Expanded role for clinical pharmacists

The intervention may begin with medication problems, but it becomes clear that the issues are much more complex: They may have housing problems, mental health issues or other challenges that interfere with taking their medication appropriately.

Clinical pharmacists, specially trained for the program, spend as much time as they need with patients, allowing them to delve more fully into the social factors that could be affecting a person’s medication use. It’s important to stress that clinical pharmacists take a whole-person approach that looks at all the medications and all the conditions together, adding, modifying and changing medications based on resolving drug therapy problems in their totality.

Once the pharmacist identifies the mediation problems, they can develop strategies and recommendations for resolving them. Working with the patient across multiple visits, the clinical pharmacist can minimize or even eliminate medication therapy problems. It takes time: These problems run much deeper than a lack of adherence or polypharmacy. Pharmacy problems include dosage issues (too high or too low), unnecessary therapy, inappropriate medications, inadequate therapy, adverse reactions and medications that simply don’t work.

Just as important, because they work in concert with the trusted care coordinator, and because they meet with the patient over several virtual sessions, they make the patient feel more empowered about their medication regimens; they help them understand what medications they’re taking and why it’s important that they take them. Again, it’s about trust.

As a result, patients appreciate the program. They are not merely satisfied; they’re grateful for the time everyone has taken to help them understand their medications. Some are even recommending the program to friends, family members and neighbors.

Supporting physicians

Physicians want to reach these people; this program helps them connect effectively. The coordinator has already built trust on the front end. Like the clinical pharmacist, the physician can leverage that trust and connect much more quickly with the patient. This approach also gives physicians the insights they desperately need, but often don’t get, such as Where does the patient keep their medicines? and What are they actually taking?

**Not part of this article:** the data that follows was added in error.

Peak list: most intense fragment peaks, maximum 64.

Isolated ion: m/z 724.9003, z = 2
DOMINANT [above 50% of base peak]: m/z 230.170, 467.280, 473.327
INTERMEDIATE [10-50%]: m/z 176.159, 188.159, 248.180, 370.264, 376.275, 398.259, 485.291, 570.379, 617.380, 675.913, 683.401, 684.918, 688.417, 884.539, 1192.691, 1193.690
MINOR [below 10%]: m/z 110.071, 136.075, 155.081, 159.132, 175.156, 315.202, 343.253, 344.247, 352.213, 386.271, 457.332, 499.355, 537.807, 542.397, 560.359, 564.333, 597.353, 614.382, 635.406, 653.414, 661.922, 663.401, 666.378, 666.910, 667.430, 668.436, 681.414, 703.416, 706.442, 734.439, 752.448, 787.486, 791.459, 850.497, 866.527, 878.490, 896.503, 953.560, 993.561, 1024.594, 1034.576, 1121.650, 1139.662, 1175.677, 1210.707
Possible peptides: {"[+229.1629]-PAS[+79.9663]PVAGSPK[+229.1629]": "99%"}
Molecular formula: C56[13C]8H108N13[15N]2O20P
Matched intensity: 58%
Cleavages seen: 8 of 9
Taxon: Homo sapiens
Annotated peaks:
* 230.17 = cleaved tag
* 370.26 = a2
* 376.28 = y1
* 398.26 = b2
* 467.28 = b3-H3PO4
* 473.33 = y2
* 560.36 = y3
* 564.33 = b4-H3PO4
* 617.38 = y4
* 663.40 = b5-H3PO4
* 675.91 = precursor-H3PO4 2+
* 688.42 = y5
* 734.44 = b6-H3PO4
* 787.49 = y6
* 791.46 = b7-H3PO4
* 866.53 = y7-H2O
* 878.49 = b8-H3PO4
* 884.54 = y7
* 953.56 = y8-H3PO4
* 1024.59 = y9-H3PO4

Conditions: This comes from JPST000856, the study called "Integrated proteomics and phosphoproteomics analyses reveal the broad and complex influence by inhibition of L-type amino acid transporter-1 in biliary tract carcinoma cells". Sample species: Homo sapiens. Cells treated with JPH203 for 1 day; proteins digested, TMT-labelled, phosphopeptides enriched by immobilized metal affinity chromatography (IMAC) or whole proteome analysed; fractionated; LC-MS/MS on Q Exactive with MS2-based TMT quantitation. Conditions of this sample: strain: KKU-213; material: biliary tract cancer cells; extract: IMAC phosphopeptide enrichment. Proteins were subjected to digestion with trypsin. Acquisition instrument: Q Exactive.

The future is interdisciplinary

By fully engaging physicians and patients, MCC’s interprofessional teams resolve medication-related problems and improve patient quality of life, including reduced hospitalizations and better A1C numbers.

In 2021 of the 199 clients referred, 99 enrolled and 59 completed the program. Of those who “graduated” in 2021, 93% met personal goals, 80% resolved medication barriers, 90% percent accepted provider recommendations, 93% showed improved patient activation and 73% showed improved quality of life.[1] In fact, MCC received a 2022 Aging Innovations Award from USAging.

As we reorganize the health care experience, we need to ensure it’s done in a patient-centered, systematic and coordinated way—and especially in terms of medication use—we must approach this in a more rational way than it has been in the past.

We believe the way to lower health care costs and improve patient outcomes for high-risk patients is to provide access to comprehensive medication management services through an integrated, interdisciplinary team of health care providers. MCC is an important step in that direction.

For further information, listen to the recent GTMRx podcast.

[1.] Aging Innovations and Achievement AWARDS SHOWCASE, USAging 2022